WASHINGTON ― U.S. President Barack Obama is “very focused on” the North Korea problem as he heads to another volatile region on the other side of the world, the White House said Monday.
“I can tell you that the president is very focused on this issue, and that his senior national security team is focused on this issue,” White House Press Secretary Jay Carney said at a press briefing.
He was responding to a question about whether Obama was in close consultations with his South Korean, Chinese and Japanese counterparts over North Korea’s recent military threats.
A U.S. Air Force B-52 bomber flies over Pyeongtaek, Gyeonggi Province, Tuesday as part of Korea-U.S. joint military drills. (Hankook Ilbo)
In response to U.N. sanctions imposed after its third nuclear test last month, North Korea has warned of a “second Korean War” and threatened pre-emptive nuclear strikes on the South and the United States.
Obama is leaving Washington later this week for Israel, the West Bank and Jordan.
Carney insisted the U.S. remains committed to ensuring peace and stability on the Korean Peninsula.
“This means deterring North Korean aggression, protecting our allies and the complete denuclearization of the Korean Peninsula,” he added.
Carney reiterated that “the U.S. will not accept North Korea as a nuclear state, nor will we stand by while it seeks to develop a nuclear-armed missile that can target the United States.”
Pentagon spokesman George Little said the U.S. was flying training missions of nuclear-capable B-52 bombers over South Korea, in a clear signal to North Korea at a time of escalating military tensions.
The flights ― part of annual joint South Korea-U.S. military exercises ― should be seen as underscoring U.S. commitment and capacity to defend Seoul against an attack from the North, Little said.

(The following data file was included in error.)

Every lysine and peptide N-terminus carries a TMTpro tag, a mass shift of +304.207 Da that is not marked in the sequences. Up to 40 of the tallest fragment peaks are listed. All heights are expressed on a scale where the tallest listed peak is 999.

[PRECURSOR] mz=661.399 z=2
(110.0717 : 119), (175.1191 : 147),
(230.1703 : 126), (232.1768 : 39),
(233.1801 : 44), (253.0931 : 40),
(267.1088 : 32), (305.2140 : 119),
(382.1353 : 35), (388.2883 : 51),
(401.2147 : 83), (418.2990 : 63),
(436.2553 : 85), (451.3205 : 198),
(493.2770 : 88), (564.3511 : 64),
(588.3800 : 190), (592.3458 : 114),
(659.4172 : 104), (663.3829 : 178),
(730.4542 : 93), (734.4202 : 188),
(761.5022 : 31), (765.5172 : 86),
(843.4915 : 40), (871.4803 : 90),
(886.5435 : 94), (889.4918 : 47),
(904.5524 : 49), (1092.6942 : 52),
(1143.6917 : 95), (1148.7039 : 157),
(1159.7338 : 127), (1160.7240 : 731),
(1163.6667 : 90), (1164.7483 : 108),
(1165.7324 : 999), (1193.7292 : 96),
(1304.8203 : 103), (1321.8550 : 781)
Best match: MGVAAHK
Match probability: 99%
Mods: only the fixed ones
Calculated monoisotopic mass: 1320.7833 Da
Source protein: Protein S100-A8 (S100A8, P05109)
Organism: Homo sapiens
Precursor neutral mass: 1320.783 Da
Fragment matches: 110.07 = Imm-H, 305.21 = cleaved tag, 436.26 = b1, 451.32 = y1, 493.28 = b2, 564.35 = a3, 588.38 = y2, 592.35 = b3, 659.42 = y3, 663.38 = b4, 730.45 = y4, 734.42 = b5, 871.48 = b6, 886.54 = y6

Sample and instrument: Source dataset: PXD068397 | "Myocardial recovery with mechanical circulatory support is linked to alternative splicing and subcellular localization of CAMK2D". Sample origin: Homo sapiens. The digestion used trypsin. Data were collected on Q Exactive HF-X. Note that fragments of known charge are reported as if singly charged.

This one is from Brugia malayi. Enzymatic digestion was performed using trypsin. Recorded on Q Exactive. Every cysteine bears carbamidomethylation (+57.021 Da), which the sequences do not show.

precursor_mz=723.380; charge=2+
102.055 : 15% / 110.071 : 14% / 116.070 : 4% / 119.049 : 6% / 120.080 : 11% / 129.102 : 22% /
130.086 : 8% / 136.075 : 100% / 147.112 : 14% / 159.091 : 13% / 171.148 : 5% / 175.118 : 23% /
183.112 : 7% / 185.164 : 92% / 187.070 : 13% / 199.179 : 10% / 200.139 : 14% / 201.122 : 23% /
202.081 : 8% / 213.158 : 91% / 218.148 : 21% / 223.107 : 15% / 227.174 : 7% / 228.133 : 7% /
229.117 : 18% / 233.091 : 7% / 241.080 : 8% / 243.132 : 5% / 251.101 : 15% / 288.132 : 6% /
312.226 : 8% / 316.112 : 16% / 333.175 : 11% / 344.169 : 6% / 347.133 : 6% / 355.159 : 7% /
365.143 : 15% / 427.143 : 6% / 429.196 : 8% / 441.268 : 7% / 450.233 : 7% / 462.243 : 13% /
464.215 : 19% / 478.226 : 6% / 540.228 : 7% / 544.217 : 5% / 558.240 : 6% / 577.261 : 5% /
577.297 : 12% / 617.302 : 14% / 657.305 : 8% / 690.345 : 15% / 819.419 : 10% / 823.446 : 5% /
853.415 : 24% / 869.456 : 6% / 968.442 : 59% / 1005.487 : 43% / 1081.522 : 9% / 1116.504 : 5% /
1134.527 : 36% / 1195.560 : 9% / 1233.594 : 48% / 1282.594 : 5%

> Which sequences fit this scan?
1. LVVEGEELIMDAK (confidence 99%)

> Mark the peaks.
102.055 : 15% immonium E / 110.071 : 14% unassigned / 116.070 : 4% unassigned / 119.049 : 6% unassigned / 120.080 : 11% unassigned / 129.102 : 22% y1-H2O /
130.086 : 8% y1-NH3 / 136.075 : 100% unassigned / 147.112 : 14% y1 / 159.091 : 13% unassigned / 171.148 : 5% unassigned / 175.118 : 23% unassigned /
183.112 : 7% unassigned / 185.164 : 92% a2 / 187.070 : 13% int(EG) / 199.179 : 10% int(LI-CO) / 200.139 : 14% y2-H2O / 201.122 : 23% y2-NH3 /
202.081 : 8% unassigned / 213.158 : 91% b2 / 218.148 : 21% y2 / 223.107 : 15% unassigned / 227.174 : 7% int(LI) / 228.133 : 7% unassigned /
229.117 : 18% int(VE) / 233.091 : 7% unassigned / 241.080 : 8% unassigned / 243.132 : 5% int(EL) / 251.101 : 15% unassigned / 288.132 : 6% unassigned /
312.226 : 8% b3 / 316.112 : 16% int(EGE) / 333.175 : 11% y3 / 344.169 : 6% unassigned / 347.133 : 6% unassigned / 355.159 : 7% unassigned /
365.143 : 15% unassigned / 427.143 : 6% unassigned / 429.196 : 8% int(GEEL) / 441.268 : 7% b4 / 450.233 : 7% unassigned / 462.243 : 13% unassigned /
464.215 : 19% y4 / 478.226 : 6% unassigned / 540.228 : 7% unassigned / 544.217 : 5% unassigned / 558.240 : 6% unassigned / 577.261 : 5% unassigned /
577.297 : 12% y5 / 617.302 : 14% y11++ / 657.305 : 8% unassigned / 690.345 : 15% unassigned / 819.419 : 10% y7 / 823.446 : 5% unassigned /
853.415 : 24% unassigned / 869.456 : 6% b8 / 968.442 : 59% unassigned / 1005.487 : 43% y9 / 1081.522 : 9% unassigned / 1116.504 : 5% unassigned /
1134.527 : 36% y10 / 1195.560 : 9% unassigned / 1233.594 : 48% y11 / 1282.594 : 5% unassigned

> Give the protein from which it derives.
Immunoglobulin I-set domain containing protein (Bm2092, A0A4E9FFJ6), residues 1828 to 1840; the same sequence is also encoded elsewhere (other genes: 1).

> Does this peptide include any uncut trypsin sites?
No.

Little said a B-52 from Andersen Air Force base in Guam, flew over South Korea on March 8 as part of a military exercise dubbed “Foal Eagle.”
“The B-52 Stratofortress can perform a variety of missions including carrying precision-guided conventional or nuclear ordnance,” he said Monday.
B-52s have taken part in annual exercises before, but Little said the Pentagon wanted to underline their use this time given the current, heightened tensions, and he added that further B-52 flights would be carried out.
“We’re drawing attention to the fact that we have extended deterrence capabilities that we believe are important to demonstrate in the wake of recent North Korean rhetoric,” he said.
That message was echoed in Seoul on Monday by visiting Deputy Defense Secretary Ashton Carter, who promised to provide South Korea with every available military resource “offered by the U.S. nuclear umbrella.”
In a major announcement on Friday, the United States unveiled plans to bolster its own missile defenses in direct response to the growing threat posed by North Korea.
Defense Secretary Chuck Hagel announced that 14 more interceptors would be stationed in Alaska, increasing by almost half the 30 already deployed along the California and Alaska coastlines.
Hagel said the defense upgrade was designed to “stay ahead of the threat” from North Korea, which is still believed to be years from having a missile capable of carrying a nuclear warhead to the continental U.S.
(From news reports)